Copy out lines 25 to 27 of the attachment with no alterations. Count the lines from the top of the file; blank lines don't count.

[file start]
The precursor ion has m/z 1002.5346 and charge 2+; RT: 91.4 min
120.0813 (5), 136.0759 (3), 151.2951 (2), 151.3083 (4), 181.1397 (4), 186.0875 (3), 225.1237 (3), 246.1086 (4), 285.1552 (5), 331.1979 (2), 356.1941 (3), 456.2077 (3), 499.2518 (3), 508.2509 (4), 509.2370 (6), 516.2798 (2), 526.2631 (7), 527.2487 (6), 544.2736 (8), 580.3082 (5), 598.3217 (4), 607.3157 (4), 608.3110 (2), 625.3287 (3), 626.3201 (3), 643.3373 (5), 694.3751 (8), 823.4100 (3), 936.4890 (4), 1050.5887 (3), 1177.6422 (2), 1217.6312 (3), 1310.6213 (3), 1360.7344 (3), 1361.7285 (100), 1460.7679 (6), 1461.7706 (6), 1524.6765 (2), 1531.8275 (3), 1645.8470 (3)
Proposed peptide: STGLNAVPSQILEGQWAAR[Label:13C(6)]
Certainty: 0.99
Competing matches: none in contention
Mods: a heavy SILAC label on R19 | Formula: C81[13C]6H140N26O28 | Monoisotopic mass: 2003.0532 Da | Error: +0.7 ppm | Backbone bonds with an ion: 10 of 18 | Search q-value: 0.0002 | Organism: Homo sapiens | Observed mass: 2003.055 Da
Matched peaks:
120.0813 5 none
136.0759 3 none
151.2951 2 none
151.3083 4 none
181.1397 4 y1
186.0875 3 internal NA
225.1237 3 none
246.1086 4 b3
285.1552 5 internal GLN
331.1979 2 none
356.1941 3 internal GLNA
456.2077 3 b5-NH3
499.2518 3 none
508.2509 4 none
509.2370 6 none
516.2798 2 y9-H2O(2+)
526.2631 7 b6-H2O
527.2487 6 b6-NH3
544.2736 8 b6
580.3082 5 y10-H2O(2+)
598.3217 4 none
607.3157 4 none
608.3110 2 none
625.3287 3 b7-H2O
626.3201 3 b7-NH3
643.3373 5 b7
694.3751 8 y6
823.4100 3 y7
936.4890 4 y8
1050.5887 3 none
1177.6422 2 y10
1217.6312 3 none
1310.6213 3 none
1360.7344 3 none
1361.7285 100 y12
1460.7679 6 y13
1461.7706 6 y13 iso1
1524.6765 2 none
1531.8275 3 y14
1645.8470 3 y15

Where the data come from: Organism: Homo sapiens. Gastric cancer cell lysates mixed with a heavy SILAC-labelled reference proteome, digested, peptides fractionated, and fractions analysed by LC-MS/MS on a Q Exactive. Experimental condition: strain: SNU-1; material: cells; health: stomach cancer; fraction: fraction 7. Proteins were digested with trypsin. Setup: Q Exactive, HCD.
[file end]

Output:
527.2487 6 b6-NH3
544.2736 8 b6
580.3082 5 y10-H2O(2+)